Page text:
The FTSE analyzes the losses
Losses on the FTSE 100 eased slightly. The index lost just 52 points, or 0.7%, to 7,057.
Sainsbury’s is at the bottom of the FTSE 100, down 3.9%.
Facebook ordered to sell Giphy by UK competition watchdog
Britain’s competition watchdog has been bold in ordering Facebook to sell Giphy, the GIF platform it bought for $ 400 million last year.
The Competition and Markets Authority (CMA) said its in-depth investigation concluded that Facebook’s ownership of Giphy had reduced competition in the online advertising market and could reduce competition between social media platforms. . Only a sale can solve the problems, the CMA said.
Marston boss says businesses are still making reservations for Christmas as pubco reports increased loss
Employers are hanging on to ad bookings for the Christmas holidays despite the new Omicron variant, Marston’s new boss said today.
Andrew Andrea, the pubco’s former chief financial officer who last month replaced Marston frontman for two decades, Ralph Findlay, told The Standard the group had not seen an increase in cancellations this week – but has Noted a tendency for companies to book light festive gatherings of 10 to 30 employees, rather than pre-Covid parties for 50 or 60 years and over.
He said: “The bookings started late, but they are happening. We are seeing office parties going on, but the employers are pretty responsibleâ¦ We were positively surprised and are continuing to educate ourselves.”
Andrea spoke as Marston – who owns an estate of over 1,500 pubs – provided results which showed an underlying pre-tax loss of Â£ 100million for the year affected by Covid through 2 October, up from Â£ 22million a year earlier.
The company withheld a dividend and shares were down 4.2% this morning on the update.
Read the full interview with the new CEO here
FTSE 100 Selling Pressure Continues
Stock market fears over the omicron variant escalated to send London’s FTSE 100 index below 7,000 for the first time in nearly two months.
The renewed selling pressure follows a warning from the boss of US vaccine maker Moderna that existing jabs could have difficulty with the new variant of Covid-19.
StÃ©phane Bancel told the FT that it could take months for pharmaceutical companies to manufacture enough vaccines on a scale sufficient to make a difference.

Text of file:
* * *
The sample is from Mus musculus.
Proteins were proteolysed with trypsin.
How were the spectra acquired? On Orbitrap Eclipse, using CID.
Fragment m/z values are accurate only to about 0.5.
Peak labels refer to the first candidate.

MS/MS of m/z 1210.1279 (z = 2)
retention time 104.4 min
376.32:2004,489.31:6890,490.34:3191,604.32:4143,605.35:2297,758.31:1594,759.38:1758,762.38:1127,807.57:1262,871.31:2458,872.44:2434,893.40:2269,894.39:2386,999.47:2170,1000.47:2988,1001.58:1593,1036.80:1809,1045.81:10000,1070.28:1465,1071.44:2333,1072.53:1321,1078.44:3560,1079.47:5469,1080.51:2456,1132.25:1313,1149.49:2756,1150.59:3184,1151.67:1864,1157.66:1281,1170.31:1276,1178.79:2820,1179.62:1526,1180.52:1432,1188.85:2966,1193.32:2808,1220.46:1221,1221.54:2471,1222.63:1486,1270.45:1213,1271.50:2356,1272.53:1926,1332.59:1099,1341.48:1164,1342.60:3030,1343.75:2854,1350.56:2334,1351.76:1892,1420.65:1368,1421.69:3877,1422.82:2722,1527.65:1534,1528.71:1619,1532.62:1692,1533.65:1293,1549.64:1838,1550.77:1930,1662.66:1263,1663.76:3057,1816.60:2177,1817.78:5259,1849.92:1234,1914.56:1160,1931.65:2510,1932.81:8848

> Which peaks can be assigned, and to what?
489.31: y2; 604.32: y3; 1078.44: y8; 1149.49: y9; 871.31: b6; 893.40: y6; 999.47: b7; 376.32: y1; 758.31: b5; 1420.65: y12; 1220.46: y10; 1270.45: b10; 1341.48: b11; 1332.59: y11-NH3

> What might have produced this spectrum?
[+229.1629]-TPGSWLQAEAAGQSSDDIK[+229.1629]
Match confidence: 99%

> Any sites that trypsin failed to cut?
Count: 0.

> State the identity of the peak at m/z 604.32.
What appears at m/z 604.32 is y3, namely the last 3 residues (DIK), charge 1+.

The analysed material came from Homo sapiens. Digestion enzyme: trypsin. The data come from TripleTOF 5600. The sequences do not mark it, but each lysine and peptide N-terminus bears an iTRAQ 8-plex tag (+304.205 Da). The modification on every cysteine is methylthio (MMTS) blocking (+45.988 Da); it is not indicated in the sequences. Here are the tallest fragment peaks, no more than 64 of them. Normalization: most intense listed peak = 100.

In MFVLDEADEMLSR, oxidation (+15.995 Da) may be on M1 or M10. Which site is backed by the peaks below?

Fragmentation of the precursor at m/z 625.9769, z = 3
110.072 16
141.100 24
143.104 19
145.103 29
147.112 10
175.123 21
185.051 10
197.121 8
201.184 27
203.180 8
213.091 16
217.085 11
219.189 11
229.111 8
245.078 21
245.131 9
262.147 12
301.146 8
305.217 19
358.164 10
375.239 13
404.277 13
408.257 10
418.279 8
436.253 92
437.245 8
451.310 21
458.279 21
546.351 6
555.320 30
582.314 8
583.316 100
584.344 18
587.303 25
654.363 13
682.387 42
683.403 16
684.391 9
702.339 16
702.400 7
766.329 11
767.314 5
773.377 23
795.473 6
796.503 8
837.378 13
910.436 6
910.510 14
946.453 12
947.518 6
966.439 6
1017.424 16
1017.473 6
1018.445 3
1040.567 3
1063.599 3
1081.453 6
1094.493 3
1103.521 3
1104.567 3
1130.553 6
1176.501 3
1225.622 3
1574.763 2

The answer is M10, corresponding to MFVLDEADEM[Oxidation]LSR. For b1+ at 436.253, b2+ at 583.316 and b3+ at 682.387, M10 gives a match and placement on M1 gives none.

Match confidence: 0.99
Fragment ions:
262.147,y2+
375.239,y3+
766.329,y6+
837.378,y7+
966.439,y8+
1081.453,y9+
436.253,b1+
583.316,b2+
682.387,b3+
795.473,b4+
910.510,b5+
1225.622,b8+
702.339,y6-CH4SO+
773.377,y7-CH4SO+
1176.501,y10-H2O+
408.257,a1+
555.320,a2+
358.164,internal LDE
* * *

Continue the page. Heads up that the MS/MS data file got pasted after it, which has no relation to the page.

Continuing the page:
After recovering yesterday from Friday’s 3.6% rout, the FTSE 100 index fell more than 1.5% to drop to 6,989 at one point. The first flight then fell 91.51 points to 7,018.44.
AstraZeneca shares fell 1.5% or 124p to 8243p following comments from Bancel, with investors fearing the impact on earnings expectations if the company is unable to continue with plans to start to sell their existing vaccine at a cost greater than the cost.
The threat of further restrictions from Covid-19 kept the pressure on travel and leisure inventories, leaving InterContinental Hotels 3% or 155p down to 4445p and Rolls-Royce down 3.5p to 118.96p.
AJ Bell Chief Investment Officer Russ Mold said: âNo one knows how much trouble the new variant is going to cause, so it seems plausible that we will see increased volatility in the markets until ‘there is adequate data to better understand the configuration of the market. land. “
Other heavyweight stocks under pressure included BP and Royal Dutch Shell, with shares falling 2.5% after Brent crude slipped to $ 70 a barrel.
Lloyds Banking Group also fell 1p to 45.78p as markets increasingly rule out the chances of the Bank of England raising interest rates in December.
Defensive games including Reckitt Benckiser and Croda International were among a handful of blue chip stocks in positive territory.
The FTSE 250 index fell from 253.72 to 22,502.61, with homebuilder Countryside Properties down 21.8p to 418p in the wake of annual results.